Presentation on theme: "The Professional Development Service for Teachers is funded by the Department of Education and Science under the National Development Plan This unit explores."— Presentation transcript:
The Professional Development Service for Teachers is funded by the Department of Education and Science under the National Development Plan This unit explores scanning techniques such as MRI and CT Scanning Techniques
This unit explores scanning techniques such as MRI and CT
Objectives By the end of this unit you should be able to Understand how an MRI scanner works Understand how a CT scanner works Understand when doctors would decide to prescribe these scans for their patients Have the basic knowledge needed for Expert Group Tasks
What is an MRI scanner and how does it work? MRI stands for Magnetic Resonance Imaging. This type of scan developed in the early 80’s uses magnetism and radio waves to build up a picture of the inside of the body instead of X-rays. This picture shows an MRI scan of the head.
How does an MRI scanner work? The patient lies inside a large, cylinder-shaped magnet. Radio waves 10,000 to 30,000 times stronger than the magnetic field of the earth are then sent through the body. This affects the body's atoms, forcing the nuclei into a different position. As they move back into place they send out radio waves of their own. The scanner picks up these signals and a computer turns them into a picture. These pictures are based on the location and strength of the incoming signals.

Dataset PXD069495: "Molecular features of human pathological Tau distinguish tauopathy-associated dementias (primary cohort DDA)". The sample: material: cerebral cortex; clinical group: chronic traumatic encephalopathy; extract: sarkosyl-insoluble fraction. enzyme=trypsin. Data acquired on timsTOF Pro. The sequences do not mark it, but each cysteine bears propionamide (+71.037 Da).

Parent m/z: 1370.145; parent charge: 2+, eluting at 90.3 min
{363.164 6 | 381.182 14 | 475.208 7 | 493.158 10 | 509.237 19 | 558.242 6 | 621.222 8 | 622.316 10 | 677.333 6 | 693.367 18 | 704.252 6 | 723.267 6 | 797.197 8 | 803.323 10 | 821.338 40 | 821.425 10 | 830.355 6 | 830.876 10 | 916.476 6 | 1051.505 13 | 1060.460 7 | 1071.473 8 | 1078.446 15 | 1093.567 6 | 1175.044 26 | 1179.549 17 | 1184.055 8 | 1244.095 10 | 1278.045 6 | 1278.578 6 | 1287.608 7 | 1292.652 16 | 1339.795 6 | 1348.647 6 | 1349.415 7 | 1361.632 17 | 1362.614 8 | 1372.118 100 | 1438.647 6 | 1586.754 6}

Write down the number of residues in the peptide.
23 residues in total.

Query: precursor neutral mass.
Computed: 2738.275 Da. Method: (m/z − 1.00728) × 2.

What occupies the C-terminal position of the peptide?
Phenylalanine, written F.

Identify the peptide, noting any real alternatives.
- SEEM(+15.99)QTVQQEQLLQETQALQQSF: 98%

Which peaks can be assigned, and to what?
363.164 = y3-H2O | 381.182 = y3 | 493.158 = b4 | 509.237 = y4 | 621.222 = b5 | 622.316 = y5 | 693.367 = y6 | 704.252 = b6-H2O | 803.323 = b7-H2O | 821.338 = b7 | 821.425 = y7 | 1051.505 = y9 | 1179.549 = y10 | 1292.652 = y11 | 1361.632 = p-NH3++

How are the scans created? Our body consists mainly of water, and water contains hydrogen atoms. For this reason, the nucleus of the hydrogen atom is often used to create an MRI scan in the manner described on the previous slide.
What does an MRI scan show? Using an MRI scanner, it is possible to make pictures of almost all the tissue in the body. The tissue that has the least hydrogen atoms (such as bones) turns out dark, while the tissue that has many hydrogen atoms (such as fatty tissue) looks much brighter. By changing the timing of the radio wave pulses it is possible to gain information about the different types of tissues that are present.
When would an MRI scan be useful? An MRI scan is able to provide clear pictures of parts of the body that are surrounded by bone tissue, so the technique is useful when examining the brain and spinal cord. Because the MRI scan gives very detailed pictures it is the best technique when it comes to finding tumours (benign or malignant abnormal growths) in the brain. If a tumour is present the scan can also be used to find out if it has spread into nearby brain tissue. The technique also allows us to focus on other details in the brain. For example, it makes it possible to see the strands of abnormal tissue that occur if someone has multiple sclerosis and it is possible to see changes occurring when there is bleeding in the brain, or find out if the brain tissue has suffered lack of oxygen after a stroke.